Lombard trustees have made a trial run with video gaming permanent, settling a long-running debate on the machines.

The board has repealed a sunset clause on a village ordinance that originally allowed video gaming on a temporary basis. The village’s experiment with video gaming was set to automatically expire at the end of the month.

But trustees agreed to keep the terminals in town after a majority of Lombard voters approved of video gaming in an advisory question on the ballot last month.

Official election totals show 11,957 voters, or 52.4%, said “yes” to video gaming, with 10,857, or 47.5%, against.

Five businesses had machines as of last month, Lombard officials say. Village President Keith Giagnorio voiced support for video gaming, saying business owners could use the money from operating terminals as they try to weather the pandemic.

“This doesn’t force anybody to go video gaming,” Giagnorio said after the board’s vote during a virtual meeting Thursday night. “But it gives our businesses an opportunity, and at this time with COVID, it couldn’t come at a better time.”

Casinos and video gambling terminals have remained closed since Nov. 20, when the entire state fell under stricter restrictions, known as Tier 3 mitigations, in response to a surge in COVID-19 cases and hospital admissions.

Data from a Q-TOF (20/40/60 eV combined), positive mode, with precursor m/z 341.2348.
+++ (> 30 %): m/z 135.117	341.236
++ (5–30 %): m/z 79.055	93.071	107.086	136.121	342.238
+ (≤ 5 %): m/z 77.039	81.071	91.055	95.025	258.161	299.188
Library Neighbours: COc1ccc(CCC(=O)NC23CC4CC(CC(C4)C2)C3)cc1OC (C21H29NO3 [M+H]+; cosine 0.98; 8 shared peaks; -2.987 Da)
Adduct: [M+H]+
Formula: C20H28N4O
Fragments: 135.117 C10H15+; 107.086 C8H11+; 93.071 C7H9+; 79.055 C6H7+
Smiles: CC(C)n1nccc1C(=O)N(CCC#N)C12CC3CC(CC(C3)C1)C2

“Hopefully, we can get them back online, and they can start making some money,” Giagnorio said.

Trustee Reid Foltyniewicz was the lone dissenting vote. Trustee Andrew Honig said he’s personally opposed to video gaming, but that he would follow the will of voters.

“I do think it is my obligation and my job to represent Lombard and what the wishes are,” he said.

Illinois legalized video gaming in 2009, but municipalities were able to opt out.

Counties and towns that allow video gaming receive 5% of the machines’ net revenues. The state collects 25%, while the establishment owners and terminal operators evenly split the remaining 70%.

Lombard had 25 terminals spread across five licensed businesses in October, according to the most-recent report available from the state gaming board. The five establishments are Punky’s Irish Pub, Enchanted Castle, Lombard Moose Lodge No. 2350, Otto’s Tavern and Sal’s Pizza Pub.

The village made $4,668 from its share in October, while the state netted $27,077, the latest figures show.

Lombard overturned a ban on video gaming and began the trial period last year.